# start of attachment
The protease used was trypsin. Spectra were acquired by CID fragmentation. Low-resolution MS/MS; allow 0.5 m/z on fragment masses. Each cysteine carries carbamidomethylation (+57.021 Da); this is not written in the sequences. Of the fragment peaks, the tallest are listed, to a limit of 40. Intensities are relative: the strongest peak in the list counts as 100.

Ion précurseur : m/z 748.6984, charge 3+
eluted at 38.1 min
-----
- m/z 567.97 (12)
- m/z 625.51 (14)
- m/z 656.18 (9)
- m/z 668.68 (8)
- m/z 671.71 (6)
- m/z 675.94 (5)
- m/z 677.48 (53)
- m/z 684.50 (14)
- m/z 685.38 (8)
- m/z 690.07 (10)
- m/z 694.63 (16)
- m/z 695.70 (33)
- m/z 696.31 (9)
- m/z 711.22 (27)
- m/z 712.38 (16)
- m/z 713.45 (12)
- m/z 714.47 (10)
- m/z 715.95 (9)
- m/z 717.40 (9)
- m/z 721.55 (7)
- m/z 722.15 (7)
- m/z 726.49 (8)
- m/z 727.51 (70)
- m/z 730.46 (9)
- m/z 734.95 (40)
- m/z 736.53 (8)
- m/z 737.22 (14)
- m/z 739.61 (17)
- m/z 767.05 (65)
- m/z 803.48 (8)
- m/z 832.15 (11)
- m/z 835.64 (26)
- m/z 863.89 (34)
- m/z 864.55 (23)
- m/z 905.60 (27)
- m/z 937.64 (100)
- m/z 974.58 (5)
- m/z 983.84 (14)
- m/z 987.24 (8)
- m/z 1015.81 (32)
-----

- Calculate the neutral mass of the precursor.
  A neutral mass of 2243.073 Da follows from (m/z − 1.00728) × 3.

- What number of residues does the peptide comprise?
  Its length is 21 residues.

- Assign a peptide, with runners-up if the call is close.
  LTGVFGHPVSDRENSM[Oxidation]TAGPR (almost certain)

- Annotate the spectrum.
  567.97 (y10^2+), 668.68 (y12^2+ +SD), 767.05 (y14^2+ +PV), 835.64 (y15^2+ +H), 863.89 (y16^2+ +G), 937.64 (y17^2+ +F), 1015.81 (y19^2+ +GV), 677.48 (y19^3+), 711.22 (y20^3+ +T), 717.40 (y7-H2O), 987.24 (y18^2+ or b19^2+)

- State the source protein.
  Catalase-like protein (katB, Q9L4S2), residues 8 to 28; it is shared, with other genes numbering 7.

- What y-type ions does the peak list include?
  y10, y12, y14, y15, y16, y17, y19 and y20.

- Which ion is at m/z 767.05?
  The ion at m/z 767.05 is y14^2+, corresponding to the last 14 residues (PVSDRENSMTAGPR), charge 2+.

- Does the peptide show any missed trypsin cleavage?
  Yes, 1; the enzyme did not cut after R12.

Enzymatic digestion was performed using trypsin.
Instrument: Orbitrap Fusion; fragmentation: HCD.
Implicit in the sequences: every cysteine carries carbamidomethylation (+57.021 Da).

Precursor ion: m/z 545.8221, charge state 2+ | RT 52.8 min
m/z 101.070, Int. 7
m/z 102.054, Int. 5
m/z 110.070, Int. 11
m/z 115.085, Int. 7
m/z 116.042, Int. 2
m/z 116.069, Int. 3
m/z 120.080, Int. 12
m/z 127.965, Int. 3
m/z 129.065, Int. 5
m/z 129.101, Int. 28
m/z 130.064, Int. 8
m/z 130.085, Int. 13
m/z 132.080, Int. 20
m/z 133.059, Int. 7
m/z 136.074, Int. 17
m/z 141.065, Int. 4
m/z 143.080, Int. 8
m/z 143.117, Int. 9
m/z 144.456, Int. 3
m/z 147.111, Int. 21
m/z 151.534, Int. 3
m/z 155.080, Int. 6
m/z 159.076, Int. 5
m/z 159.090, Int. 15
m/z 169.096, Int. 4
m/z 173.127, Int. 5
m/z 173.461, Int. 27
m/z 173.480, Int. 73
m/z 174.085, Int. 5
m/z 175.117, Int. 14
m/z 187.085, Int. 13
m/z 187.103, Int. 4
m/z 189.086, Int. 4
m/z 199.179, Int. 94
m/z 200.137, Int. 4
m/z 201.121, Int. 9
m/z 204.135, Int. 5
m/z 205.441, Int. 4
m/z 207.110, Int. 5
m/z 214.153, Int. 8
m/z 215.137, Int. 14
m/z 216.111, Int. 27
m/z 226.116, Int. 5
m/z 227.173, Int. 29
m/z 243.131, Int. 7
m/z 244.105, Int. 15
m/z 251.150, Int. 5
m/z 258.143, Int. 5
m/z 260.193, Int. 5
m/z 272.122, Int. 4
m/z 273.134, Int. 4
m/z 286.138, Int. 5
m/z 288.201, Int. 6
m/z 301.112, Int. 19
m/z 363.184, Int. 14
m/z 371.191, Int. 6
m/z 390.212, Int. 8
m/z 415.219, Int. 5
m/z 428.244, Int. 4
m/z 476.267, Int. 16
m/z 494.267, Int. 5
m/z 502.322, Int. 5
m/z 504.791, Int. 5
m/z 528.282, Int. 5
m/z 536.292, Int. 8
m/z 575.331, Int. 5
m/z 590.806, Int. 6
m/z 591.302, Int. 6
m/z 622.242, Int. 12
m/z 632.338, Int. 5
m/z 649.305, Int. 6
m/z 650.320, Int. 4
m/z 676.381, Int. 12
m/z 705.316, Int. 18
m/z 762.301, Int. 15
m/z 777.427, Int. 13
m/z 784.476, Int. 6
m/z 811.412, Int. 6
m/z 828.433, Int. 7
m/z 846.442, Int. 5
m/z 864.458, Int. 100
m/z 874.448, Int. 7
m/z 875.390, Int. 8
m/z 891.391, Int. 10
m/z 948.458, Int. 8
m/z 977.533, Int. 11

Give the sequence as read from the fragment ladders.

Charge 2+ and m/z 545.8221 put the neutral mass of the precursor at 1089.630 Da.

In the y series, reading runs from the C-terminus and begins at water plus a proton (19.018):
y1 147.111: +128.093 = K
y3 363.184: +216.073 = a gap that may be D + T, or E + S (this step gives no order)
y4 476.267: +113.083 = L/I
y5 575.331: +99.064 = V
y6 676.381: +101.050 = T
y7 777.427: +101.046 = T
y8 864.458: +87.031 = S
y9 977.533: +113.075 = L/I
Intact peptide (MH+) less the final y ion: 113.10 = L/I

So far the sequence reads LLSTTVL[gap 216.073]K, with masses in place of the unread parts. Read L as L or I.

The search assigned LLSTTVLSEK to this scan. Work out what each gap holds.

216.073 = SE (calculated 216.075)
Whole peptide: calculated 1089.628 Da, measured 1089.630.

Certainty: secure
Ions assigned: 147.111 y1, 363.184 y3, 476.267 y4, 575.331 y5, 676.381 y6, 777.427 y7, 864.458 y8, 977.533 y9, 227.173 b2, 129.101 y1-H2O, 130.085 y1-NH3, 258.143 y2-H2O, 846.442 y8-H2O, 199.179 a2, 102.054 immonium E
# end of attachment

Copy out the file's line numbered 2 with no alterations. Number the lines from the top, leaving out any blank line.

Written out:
Ion précurseur : m/z 748.6984, charge 3+